Nursing Plays a Critical Role in Addressing the Opioid Crisis
In the face of the opioid crisis, Cleveland Clinic nurses have taken on initiatives to educate themselves, advocate for their patients, and change perceptions surrounding addiction.
Nurses are often the first point of contact for patients seeking support for substance use disorders, which are often the result of prescription medications for pain or surgery. Their skill in navigating the healthcare system, combined with their ability to serve as compassionate patient advocates, makes nurses critical in addressing the opioid crisis.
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According to the National Institutes of Health (NIH), more than 47,000 Americans died of opioid overdose in 2017. More than 50 million people suffer from chronic pain — half of those with daily chronic pain — and more than 2 million have an opioid disorder.
In 2015, Cleveland Clinic launched a leadership opioid task force. Cleveland Clinic Nursing Institute’s Legislative and Health Policy Council did the following:
At the advanced practice level, Cleveland Clinic is part of the Northeast Ohio Hospital Opioid Consortium, a hospital system-based and physician-led consortium working to significantly reduce the epidemic’s impact.
Cleveland Clinic’s Catherine Skowronsky, MSN, RN, ACNS-BC, CMSRN, serves on the consortium’s Education Subcommittee. It just released for review a nursing education module draft on substance use disorder for nurses and front-line staff to use across the continuum of care. Once approved, it will be released for use in Northeast Ohio hospitals.
Nurses see patients with substance use disorders in every area of medicine. Serious infections are more common among people with substance use disorders.
Mary McLaughlin Davis, DNP, ACNS-BC, CCM, Senior Nursing Director of Inpatient Care Management for Cleveland Clinic Akron General, says acute care interdisciplinary teams meet to discuss individual care plans for difficult patients — including those who repeatedly present at the emergency department (ED) for drug-related issues.
“So many of these patients end up in the hospital, and they do not need to be,” McLaughlin-Davis says. “It’s a cycle — if we’re not helping them when they come into our EDs and setting them up with the right support, it can become a costly endeavor.”
Skowronsky says treating the acute issue a patient presents with in the ED is just the tip of the iceberg. “In so many cases, there are unmet behavioral health needs that often involve substance use disorders,” she says. “We’re making sure people are connected with services, whether those are outpatient services or treatment options, or ensuring they have a case manager in the community.”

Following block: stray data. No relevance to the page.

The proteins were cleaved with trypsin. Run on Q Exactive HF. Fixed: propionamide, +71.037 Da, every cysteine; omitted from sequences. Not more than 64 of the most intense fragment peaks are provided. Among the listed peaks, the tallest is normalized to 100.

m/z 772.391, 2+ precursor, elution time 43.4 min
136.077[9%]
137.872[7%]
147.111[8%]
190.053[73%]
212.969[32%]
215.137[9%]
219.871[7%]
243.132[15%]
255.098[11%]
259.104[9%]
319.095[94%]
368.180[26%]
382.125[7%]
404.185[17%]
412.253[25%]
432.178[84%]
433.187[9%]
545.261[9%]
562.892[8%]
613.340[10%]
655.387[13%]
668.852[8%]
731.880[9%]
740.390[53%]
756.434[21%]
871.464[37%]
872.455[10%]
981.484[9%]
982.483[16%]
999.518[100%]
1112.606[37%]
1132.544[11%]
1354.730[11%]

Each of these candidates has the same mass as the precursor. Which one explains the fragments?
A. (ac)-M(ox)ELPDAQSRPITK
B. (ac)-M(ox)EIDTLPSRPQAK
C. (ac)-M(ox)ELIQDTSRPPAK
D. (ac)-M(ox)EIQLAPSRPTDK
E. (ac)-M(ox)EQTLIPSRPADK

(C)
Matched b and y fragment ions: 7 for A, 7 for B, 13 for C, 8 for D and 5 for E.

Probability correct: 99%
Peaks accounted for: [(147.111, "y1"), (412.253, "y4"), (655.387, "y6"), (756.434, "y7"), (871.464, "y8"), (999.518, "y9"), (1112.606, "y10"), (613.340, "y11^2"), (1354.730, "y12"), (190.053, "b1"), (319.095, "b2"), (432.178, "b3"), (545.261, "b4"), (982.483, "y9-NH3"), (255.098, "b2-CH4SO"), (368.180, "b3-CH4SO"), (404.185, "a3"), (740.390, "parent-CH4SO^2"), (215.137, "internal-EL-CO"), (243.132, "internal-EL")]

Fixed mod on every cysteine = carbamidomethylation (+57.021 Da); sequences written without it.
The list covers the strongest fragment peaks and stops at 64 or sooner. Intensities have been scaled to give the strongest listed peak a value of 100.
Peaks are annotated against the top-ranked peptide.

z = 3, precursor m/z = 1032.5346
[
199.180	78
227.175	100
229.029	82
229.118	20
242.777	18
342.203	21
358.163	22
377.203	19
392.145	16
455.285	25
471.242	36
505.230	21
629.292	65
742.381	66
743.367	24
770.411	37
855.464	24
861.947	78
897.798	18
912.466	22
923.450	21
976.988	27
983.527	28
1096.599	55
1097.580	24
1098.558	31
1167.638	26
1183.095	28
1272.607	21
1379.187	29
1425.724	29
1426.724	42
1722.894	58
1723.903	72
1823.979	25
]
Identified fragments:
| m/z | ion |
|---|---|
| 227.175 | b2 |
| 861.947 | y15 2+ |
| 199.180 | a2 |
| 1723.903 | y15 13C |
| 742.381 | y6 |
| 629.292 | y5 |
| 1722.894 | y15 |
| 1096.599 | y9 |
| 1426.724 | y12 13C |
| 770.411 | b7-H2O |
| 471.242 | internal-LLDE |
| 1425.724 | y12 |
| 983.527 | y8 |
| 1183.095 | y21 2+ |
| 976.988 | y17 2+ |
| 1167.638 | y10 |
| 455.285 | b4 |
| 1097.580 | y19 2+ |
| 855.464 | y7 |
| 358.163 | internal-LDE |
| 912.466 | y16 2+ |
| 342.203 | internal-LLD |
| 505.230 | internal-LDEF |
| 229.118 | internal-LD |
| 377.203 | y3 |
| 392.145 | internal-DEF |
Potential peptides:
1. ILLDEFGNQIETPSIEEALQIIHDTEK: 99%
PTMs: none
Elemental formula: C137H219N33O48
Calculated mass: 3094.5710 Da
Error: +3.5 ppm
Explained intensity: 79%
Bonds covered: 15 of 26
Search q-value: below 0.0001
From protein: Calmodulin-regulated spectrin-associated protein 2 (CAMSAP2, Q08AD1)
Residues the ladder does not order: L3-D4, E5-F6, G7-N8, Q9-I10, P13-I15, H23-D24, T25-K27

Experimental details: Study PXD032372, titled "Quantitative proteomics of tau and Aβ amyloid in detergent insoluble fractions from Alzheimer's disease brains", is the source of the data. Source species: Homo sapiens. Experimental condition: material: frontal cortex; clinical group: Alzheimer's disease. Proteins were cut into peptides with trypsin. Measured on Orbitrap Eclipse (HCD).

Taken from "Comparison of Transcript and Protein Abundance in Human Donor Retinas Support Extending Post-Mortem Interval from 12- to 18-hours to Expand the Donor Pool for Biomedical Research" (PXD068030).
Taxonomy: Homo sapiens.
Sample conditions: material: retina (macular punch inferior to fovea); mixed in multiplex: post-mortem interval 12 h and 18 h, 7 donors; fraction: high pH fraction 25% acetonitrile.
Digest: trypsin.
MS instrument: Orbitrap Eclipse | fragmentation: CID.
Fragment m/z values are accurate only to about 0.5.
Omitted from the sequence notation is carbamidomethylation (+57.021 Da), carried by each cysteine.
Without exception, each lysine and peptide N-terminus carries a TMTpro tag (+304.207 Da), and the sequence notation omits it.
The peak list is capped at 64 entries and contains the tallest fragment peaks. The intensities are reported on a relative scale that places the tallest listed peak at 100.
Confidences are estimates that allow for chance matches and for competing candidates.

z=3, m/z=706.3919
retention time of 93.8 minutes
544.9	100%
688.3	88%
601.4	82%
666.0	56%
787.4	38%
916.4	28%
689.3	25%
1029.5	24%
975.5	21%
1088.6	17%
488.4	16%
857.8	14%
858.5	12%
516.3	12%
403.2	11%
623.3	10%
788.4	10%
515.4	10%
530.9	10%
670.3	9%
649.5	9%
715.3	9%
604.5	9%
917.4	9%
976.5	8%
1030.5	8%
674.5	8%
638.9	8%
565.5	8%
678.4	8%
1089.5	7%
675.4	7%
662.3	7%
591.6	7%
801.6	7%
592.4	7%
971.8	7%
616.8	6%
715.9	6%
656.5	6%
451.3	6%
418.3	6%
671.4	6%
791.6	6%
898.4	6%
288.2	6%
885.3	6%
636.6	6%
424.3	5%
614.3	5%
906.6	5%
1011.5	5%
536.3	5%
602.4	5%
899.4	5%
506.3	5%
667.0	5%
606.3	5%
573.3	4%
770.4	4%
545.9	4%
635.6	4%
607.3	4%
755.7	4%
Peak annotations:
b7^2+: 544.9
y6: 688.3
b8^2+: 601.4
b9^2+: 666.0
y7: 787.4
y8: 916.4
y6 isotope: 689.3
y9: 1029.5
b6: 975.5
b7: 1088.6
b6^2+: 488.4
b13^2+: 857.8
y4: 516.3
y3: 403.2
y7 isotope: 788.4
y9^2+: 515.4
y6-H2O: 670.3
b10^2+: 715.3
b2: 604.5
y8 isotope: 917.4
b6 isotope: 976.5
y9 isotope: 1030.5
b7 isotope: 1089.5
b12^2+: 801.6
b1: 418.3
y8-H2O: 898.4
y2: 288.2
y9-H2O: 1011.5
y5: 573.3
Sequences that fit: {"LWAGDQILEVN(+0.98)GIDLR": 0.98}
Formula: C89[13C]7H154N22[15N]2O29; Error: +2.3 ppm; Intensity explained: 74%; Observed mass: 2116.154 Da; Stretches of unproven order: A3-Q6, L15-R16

Karen Guzi, MSN, APRN, CNS, BCEN, a clinical nurse specialist in Emergency Services, was a panelist who discussed the power of empathy in the ED during the 2018 Cleveland Clinic Patient Experience Summit. It addressed caring for caregivers who suffer compassion fatigue. Frustration mounts when patients’ needs exceed available resources.
“A patient is discharged with instructions to follow up with a resource the next day, but they are back in the ED that night after overdosing,” Guzi says. “Staff have strong emotions when that occurs. We’ve asked our team to be empathetic to patients’ immediate needs and issues, but we lack the resources to give to team members immediately.”
In response, the Healing Services program in the Cleveland Clinic Office of Patient Experience is called to meet with staff members to process their emotions. “Although the patient’s needs are paramount, it’s not only about the patient. Equally important is helping the caregiver team deal with the stresses placed on them,” Guzi says.
Ruthann Gavrilescu, MSN, MEd, RN, Senior Nursing Director for Cleveland Clinic Community Care, is a member of Cleveland Clinic’s Regional Response & Resuscitation Committee (CCRC), which monitors emergency care provided in express care, urgent care and regional outpatient facilities. It worked on initiatives to support caregivers:
RNs and licensed practical nurses in outpatient settings to administer naloxone. Now, only advanced practice providers and physicians can administer the antidote to an opioid overdose.
Jennifer P. Colwill, DNP, APRN, CCNS, PCCN, a clinical nurse specialist in the Heart & Vascular Institute, leads a group of bedside nurse pain mentors who provide education to nurses. The team looked at substance use disorder and alternative pain control methods.
“Interest is growing,” Colwill says, adding that in 2018, 307 nursing caregivers were impacted by her program. “The nurses who participated are very passionate about pain management for their patients.”
Barbara Morgan, MSN, RN, NE-BC, Associate Chief Nursing Officer of Emergency Services for Cleveland Clinic health system, and Director of Nursing for the main campus ED, says the path that leading to addiction can be complicated. “We educate our nursing staff on factors in peoples’ lives that may lead them to addiction, how we can identify it and how to be aware of our own feelings toward addiction,” Morgan says. “We need to be in touch with our feelings and unconscious biases to help in an empathetic and meaningful way.”
Guzi says, “This is not going to be a quick fix. We are going to have to maintain and sustain.”
The nursing profession, Skowronsky says, is acutely aware of the problem and its psychological and physiological impact. “Nurses are consistently voted as the most trusted profession — we are seen as less of an authority figure, less judgmental,” she says. “Patients’ view of nurses and our profession makes it even more important that we know how to receive substance abuse information and how to act on it. And we need to be able to have the right resources in place to act appropriately when we encounter patients who need help.”